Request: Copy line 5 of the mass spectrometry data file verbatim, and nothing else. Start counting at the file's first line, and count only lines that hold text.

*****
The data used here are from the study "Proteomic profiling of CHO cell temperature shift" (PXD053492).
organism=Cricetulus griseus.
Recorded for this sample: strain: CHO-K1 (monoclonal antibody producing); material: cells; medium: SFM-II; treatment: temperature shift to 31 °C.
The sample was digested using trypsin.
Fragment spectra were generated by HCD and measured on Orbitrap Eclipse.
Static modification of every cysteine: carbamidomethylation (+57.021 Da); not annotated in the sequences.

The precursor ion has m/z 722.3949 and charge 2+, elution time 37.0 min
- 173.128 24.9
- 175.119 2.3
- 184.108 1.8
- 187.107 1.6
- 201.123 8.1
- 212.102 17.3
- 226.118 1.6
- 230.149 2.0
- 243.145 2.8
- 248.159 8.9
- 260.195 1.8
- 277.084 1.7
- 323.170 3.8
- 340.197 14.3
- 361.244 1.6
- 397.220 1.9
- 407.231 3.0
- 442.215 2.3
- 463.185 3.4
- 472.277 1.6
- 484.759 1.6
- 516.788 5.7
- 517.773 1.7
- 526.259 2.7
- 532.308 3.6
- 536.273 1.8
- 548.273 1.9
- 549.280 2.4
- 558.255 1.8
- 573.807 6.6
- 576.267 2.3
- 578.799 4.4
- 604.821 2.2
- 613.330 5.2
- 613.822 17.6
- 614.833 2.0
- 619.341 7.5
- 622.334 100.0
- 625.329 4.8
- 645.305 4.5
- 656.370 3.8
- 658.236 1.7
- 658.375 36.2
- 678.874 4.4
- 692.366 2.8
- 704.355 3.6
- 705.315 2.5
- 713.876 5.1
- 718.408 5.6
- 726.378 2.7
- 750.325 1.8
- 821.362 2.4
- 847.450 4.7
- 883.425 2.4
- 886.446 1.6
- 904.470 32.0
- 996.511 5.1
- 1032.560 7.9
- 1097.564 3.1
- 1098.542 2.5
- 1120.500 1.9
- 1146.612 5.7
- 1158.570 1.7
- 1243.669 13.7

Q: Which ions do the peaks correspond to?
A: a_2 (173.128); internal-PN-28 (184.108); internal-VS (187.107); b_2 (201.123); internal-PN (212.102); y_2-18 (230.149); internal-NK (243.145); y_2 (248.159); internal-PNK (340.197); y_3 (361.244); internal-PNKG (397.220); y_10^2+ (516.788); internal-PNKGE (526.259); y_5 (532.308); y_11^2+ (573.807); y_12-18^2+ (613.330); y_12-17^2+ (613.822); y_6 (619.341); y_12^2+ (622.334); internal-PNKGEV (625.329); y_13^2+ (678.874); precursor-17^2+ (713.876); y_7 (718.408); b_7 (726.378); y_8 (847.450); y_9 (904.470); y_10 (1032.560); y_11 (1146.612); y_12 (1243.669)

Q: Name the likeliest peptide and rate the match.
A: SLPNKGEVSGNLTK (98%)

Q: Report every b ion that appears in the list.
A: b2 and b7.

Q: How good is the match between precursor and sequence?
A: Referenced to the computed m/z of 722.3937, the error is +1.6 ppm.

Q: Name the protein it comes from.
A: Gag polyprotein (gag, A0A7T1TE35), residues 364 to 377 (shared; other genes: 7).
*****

Fragment spectra were generated by HCD and measured on Orbitrap Eclipse.